“Can’t have the two of you going at it right now,” he said to her as well as Campbell. “Both of you cool your jets. We gotta protect this bitch until Big Army takes her off our hands, and then we’re done with her.” Muldoon dusted off his hands to make his point. “Any questions on the hows and the whys, ladies?”

Campbell shook her head, still glowering at Rawlings. Rawlings didn’t look at her, just kept her eyes locked on Muldoon. For his part, Muldoon sighed behind his mask and readjusted the lay of his rifle.

“Y’know, I want to ice her too,” he said. “But we can’t. She’s the key to whatever the fuck is going on, so she stays upright and vertical. Even if it means we get sacked, we gotta protect the nut job.”

“It’s a fuckin’ bag of dicks,” Campbell snapped.

“Two of ‘em,” Muldoon said.

“Fucking ton of them,” Rawlings added.

“Yeah. The more, the merrier, right?” Muldoon asked.

“So how long we gotta stay down here?” Campbell looked around the stairwell they were in. Powdered cement covered the floor, and the stairwell walls were cracked. The underground structure had been intentionally targeted; the building overhead was essentially a pile of rubble. That a small passageway had been dug through the debris at all was something of a minor miracle. Apparently, the door to the bunker had been discovered in a void inside the collapsed operations building. It had been half-torn from its hinges from what looked like a couple of two thousand pound bombs. It wasn’t a blast door, but just a metal fire door. Apparently, no one had decided to replace it with something more robust after the Cold War ended. It was a mixed blessing. If it had been replaced, getting into the bunker below might have required demolition work they weren’t really in a position to conduct. But with the original door being at least partially destroyed, it offered very little in the way of security and protection. They would have to live with that, and part of the survival process meant that lightfighters would have to stand guard in the stairway, which offered little in the way of sightlines and nothing by way of sanitary conveniences. Muldoon knew that when it was his turn to stand perimeter security, the Klowns would attack right as he tried to take a dump in a personal waste bag.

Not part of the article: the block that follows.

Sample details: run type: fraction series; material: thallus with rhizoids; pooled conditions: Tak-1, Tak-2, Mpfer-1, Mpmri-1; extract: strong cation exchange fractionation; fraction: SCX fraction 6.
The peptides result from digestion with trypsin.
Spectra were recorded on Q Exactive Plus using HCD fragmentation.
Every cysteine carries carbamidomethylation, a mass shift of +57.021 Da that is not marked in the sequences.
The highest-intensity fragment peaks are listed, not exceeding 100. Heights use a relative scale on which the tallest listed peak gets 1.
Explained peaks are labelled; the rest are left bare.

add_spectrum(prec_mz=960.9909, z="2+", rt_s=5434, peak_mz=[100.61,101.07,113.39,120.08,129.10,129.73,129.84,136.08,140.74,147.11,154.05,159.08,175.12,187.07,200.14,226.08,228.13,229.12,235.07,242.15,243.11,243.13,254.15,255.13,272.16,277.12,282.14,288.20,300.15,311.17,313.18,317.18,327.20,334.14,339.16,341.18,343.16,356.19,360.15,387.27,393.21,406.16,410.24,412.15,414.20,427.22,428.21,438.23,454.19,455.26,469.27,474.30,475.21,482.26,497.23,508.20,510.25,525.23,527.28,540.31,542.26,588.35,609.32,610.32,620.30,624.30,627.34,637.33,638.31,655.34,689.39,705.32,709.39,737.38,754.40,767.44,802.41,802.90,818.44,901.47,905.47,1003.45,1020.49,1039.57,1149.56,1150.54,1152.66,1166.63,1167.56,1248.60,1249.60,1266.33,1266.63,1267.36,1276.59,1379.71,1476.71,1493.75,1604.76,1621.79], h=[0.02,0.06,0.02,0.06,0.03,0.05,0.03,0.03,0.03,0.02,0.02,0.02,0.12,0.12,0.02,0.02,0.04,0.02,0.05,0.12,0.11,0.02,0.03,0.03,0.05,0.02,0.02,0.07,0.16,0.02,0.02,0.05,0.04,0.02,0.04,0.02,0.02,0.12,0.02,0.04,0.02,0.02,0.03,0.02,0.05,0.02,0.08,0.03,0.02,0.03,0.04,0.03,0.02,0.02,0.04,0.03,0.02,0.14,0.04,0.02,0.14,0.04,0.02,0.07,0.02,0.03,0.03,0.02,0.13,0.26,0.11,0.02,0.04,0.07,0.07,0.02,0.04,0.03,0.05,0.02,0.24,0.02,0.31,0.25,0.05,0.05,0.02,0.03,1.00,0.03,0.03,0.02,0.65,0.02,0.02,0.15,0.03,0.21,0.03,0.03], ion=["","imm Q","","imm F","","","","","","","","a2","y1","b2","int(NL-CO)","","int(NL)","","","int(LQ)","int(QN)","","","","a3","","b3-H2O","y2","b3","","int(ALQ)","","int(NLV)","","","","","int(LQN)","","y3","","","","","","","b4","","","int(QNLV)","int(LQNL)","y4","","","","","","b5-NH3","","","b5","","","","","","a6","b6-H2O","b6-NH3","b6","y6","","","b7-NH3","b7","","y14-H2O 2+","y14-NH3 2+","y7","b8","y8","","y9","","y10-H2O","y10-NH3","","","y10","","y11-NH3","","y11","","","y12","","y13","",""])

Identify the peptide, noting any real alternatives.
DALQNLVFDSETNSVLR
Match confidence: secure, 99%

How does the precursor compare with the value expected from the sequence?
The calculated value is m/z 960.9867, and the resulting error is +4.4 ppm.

The rest of the bunker wasn’t in top shape, either. One of the exploding bombs had generated enough force to partially collapse the subterranean structure. While there was no chance an attacker could enter through the collapse, it had effectively rendered the bunker’s nuclear, biological, and chemical resistance to around zero. If the area was saturated with the new bug variant, it would be able to find its way inside the bunker. Everyone inside would either go full-on Klown, or would be killed by those who did. It was a sucker’s choice to use it, but the truth of the matter was it would keep Moreau out of sight and certainly more protected from combat. And everyone knew combat was on the menu. There was no way the Klowns would let the battalion pass through their lines without a fight, and once they determined they had Moreau? It would become a complete slaughter. Keeping her hidden was the only thing to do for the time being.